In truth, it is likely that you will not establish a single price point for an e-learning product. Because your product will be valued in different ways by different audiences, or segments, within your overall market, it makes sense to vary pricing for these different audiences. This doesn’t mean favoring one group with a lower price while pulling the wool over the eyes of another in order to charge a higher price. Rather, because you will have an understanding of value, you can add or remove value based on audience preferences and adjust price accordingly.

For example, a portion of your audience is likely to value receiving credit or some other form of validation for successfully completing an e-learning program. This might be a feature for which you charge extra. So, too, might getting access to a recorded version of a Webinar. And it is certainly fair to give discounts to individuals or organizations that purchase courses or other learning events in high quantities.

What then are typical price points for e-learning in the association market? I am tempted not to cite any because the only other price points that should matter to an organization are potentially those of competitors. (And as Apple, for example, has demonstrated so well, even competitor pricing should be given only so much weight.) Additionally, our research suggests that only 20 percent of associations have any sort of formal process for setting price – which makes me wonder how much thought is being put into value, margins, and volume.

Still, it can be helpful to have some sort of benchmark, however general, against which to gauge your organization’s efforts when pricing online learning. The average price per e-learning content hour in the association sector – based on our survey of nearly 500 organizations – is $56.79. Per credit hour the average is $73.97.  So, for example, based on these figures, the average fee for a 90-minute Webinar that offers CE credit would be around $110.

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I began this discussion by focusing on value, and it seems important to note as I conclude it that the price point is not only dependent upon perceived value, it helps drive perceived value. Part of what gives a Mercedes or a Louis Vuitton handbag its sheen of value is the high price point associated with each. To a certain extent, of course, the price is driven by underlying cost. But it is also true that these companies simply have the audacity – the organizational self-esteem, you might argue – to set a premium price. And people gladly pay it.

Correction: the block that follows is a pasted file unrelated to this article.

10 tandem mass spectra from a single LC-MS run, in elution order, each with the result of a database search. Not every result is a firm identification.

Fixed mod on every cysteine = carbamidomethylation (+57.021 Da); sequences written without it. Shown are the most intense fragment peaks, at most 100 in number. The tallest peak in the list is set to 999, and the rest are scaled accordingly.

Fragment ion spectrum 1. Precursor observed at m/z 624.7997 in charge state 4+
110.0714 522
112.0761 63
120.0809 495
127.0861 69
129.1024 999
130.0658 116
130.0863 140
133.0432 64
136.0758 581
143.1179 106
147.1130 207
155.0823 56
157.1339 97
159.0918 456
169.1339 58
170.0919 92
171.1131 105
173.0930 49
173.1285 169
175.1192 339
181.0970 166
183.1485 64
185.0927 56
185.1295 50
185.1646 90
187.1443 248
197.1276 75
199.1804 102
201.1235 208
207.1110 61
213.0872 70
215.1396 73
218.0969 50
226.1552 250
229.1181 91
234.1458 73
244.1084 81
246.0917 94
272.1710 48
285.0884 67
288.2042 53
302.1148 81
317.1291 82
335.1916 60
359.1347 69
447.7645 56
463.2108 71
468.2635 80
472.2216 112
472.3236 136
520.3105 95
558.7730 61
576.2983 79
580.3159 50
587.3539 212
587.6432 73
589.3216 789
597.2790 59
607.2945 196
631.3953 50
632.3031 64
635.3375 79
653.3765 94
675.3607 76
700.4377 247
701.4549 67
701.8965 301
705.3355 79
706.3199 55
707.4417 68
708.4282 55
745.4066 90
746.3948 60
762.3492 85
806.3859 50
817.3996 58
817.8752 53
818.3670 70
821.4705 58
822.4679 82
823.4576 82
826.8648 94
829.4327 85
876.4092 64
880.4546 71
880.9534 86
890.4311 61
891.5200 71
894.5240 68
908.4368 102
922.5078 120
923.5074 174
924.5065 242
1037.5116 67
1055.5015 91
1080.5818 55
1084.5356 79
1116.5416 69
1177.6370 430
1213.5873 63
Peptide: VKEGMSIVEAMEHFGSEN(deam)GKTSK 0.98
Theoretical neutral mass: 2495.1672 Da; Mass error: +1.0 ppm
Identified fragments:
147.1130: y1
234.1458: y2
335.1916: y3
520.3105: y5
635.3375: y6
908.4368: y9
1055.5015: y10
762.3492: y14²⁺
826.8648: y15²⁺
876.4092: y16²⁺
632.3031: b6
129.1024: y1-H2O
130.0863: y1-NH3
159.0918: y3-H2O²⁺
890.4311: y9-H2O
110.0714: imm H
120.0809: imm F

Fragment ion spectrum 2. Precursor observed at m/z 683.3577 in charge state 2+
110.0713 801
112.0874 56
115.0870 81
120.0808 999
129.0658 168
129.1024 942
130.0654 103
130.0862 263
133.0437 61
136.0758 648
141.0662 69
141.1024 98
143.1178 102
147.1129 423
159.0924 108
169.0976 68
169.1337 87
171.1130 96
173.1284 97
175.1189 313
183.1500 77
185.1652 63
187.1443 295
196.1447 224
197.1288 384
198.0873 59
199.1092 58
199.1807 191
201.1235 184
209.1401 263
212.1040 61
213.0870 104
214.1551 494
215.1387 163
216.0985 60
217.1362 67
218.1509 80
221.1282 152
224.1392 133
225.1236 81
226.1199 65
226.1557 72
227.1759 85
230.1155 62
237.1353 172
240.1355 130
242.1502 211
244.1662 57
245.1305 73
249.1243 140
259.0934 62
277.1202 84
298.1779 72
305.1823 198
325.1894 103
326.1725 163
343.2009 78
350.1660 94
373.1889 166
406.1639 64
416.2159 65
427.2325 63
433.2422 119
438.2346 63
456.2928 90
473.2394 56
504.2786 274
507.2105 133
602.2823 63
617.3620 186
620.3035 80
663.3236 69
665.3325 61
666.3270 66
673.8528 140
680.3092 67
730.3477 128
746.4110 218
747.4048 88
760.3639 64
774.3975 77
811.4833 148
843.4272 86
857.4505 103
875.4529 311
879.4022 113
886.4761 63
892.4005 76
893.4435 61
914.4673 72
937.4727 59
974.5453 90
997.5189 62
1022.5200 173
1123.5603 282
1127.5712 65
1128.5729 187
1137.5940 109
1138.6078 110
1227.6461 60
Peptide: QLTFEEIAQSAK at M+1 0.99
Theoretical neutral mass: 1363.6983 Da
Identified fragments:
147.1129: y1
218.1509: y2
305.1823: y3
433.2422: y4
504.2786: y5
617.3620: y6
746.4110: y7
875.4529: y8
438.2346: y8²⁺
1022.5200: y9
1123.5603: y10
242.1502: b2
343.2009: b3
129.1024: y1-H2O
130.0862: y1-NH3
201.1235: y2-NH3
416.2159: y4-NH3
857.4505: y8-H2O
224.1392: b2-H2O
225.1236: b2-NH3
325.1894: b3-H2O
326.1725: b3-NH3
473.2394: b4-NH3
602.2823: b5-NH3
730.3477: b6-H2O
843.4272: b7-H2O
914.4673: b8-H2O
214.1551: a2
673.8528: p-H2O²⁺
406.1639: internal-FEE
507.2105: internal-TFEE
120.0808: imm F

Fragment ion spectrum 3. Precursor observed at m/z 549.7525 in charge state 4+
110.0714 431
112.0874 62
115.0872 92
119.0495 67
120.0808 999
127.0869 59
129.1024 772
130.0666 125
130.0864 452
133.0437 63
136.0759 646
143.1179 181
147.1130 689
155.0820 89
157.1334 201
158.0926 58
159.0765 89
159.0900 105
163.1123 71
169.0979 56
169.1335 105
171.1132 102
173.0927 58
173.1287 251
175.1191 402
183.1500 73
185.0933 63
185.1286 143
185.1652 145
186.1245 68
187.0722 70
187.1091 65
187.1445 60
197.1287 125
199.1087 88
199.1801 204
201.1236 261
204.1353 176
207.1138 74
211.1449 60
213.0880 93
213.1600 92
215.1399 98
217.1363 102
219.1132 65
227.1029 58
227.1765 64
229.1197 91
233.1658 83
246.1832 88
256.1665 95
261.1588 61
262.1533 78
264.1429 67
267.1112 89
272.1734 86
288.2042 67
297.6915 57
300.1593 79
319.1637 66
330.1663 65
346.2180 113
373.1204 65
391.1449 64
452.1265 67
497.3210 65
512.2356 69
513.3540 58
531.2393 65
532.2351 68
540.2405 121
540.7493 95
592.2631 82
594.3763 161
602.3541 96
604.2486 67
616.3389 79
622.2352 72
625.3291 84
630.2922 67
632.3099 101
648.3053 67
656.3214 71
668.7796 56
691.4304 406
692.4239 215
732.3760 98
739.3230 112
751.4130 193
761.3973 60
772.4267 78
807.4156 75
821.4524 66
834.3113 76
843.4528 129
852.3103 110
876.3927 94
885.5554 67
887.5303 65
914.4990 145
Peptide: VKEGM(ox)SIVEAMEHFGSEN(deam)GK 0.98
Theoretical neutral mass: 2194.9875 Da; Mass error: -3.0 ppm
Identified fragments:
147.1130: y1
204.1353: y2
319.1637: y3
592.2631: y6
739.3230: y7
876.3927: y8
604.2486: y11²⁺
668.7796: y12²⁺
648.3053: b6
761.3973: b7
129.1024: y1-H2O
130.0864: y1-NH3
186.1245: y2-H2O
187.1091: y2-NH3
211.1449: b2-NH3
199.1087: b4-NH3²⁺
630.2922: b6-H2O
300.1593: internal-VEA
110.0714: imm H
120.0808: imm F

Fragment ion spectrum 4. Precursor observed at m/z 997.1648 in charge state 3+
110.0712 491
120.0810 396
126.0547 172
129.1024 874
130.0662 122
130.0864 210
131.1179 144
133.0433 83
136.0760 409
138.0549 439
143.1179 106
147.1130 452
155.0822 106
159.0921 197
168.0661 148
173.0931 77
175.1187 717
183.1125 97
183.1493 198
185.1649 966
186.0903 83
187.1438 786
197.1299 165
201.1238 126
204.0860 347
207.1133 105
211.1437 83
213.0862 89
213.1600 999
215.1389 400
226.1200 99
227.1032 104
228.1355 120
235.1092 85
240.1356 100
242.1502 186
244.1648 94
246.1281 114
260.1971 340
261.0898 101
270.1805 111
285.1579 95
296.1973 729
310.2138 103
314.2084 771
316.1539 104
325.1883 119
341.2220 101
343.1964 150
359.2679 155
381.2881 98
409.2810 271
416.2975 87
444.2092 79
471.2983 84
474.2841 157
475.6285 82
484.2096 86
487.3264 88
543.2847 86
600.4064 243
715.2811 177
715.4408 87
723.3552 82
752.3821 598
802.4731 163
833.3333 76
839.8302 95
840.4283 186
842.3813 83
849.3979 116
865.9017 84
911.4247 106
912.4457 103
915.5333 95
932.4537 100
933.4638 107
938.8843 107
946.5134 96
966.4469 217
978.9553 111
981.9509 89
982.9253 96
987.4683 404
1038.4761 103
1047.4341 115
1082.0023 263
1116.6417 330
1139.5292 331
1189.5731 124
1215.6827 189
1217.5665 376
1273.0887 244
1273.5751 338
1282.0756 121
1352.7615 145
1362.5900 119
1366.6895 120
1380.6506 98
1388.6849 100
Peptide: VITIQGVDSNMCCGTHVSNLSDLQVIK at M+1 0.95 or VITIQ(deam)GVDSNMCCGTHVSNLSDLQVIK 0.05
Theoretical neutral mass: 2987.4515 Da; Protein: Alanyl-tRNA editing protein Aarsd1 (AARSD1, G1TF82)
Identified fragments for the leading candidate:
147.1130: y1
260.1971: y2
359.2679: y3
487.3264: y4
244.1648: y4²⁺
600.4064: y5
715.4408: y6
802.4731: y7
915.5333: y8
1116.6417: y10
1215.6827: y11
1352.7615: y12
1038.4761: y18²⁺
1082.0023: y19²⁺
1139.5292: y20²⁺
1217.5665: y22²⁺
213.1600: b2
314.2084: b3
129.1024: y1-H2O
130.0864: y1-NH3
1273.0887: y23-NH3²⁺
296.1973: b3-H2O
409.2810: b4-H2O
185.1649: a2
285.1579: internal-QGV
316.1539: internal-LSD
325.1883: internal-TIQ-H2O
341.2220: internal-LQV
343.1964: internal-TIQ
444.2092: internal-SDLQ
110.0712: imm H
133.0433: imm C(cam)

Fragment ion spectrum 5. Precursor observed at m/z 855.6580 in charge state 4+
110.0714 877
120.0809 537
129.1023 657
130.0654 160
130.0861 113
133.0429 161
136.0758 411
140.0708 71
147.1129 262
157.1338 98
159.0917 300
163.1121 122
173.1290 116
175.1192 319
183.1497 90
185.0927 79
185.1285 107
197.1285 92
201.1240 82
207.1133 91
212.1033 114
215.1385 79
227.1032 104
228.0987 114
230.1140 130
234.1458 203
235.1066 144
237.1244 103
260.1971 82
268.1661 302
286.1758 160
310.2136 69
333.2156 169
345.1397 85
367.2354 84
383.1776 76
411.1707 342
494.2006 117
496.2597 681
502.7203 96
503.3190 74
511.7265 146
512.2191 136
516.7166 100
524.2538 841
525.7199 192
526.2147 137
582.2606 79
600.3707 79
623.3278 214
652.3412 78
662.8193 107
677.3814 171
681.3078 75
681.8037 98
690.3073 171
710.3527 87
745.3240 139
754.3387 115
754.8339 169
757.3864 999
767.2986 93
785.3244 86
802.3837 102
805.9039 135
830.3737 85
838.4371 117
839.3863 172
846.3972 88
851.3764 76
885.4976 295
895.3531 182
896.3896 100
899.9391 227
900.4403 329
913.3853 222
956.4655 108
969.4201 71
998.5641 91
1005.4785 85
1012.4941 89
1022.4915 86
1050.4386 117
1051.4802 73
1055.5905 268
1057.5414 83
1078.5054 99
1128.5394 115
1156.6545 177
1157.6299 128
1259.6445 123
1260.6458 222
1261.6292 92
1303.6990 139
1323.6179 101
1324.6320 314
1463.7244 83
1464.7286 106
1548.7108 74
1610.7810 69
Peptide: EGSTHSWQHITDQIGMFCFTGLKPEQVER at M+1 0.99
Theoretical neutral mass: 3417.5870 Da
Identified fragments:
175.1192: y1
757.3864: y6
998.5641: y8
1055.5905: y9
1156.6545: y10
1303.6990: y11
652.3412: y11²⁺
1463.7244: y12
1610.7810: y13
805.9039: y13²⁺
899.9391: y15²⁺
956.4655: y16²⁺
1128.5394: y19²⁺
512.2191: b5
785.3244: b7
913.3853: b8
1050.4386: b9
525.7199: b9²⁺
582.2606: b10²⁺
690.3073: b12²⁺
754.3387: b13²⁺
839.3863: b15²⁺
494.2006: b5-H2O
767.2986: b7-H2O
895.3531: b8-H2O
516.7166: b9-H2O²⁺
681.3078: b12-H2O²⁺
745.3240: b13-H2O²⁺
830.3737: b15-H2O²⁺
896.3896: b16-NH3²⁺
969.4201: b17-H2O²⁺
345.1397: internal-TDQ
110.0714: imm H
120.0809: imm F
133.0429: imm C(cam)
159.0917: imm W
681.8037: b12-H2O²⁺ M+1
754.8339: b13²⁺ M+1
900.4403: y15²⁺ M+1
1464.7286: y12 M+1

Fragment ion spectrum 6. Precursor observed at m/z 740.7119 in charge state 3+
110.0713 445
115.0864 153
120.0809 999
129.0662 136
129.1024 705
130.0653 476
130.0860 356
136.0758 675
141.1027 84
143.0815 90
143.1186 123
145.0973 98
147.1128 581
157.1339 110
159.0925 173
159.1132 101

Few associations, I find, are willing to take such an approach with pricing online learning, and perhaps few would succeed if they did. But my suspicion is that most organizations are pricing at a lower level than they need to simply because they have not fully assessed the value – volume – margin relationship. And this is not a trivial matter: it is well established that an increase in price is one of the most effective ways to increase profit.  A study by the consulting firm McKinsey & Co. way back in the 1990s showed that a 1% increase in price translates into an 11% increase in profits. On the other hand, increasing volume by the same amount resulted in only a 3.3% increase. Cutting variable costs by 1% resulted in a 7.8% increase and cutting fixed costs – only a 2.3% increase.[2]

Given the need that most organizations have right now for finding new revenue sources and getting more revenue out of existing sources, putting some effort into more effectively pricing online learning seems certain to be time well spent.

See also:


[1] It is relatively common for organizations to send out a survey asking people about their interest in a particular course topic or set of topics, but this is rarely a sufficient gauge of actual behavior.

[2] This study has been cited in a wide range of places, but I came across it most recently in Todd Sattersten’s excellent eBook Fixed to Flexible.

  1. Adam says:

    With literally a limitless number of variables and factors that come into consideration, pricing your e-Learning course accurately is no easy task.

    However, we understand that cost is one of the most critical factors in deciding to embark on developing an e-Learning course and that is why we’ve spent hundreds of hours developing what we feel is the most comprehensive and best e-Learning pricing app available.

    Check out the calculator below and price your course in just a couple of minutes.


    1. Jeff Cobb says:

      Interesting, Adam. I look forward to checking it out. – Jeff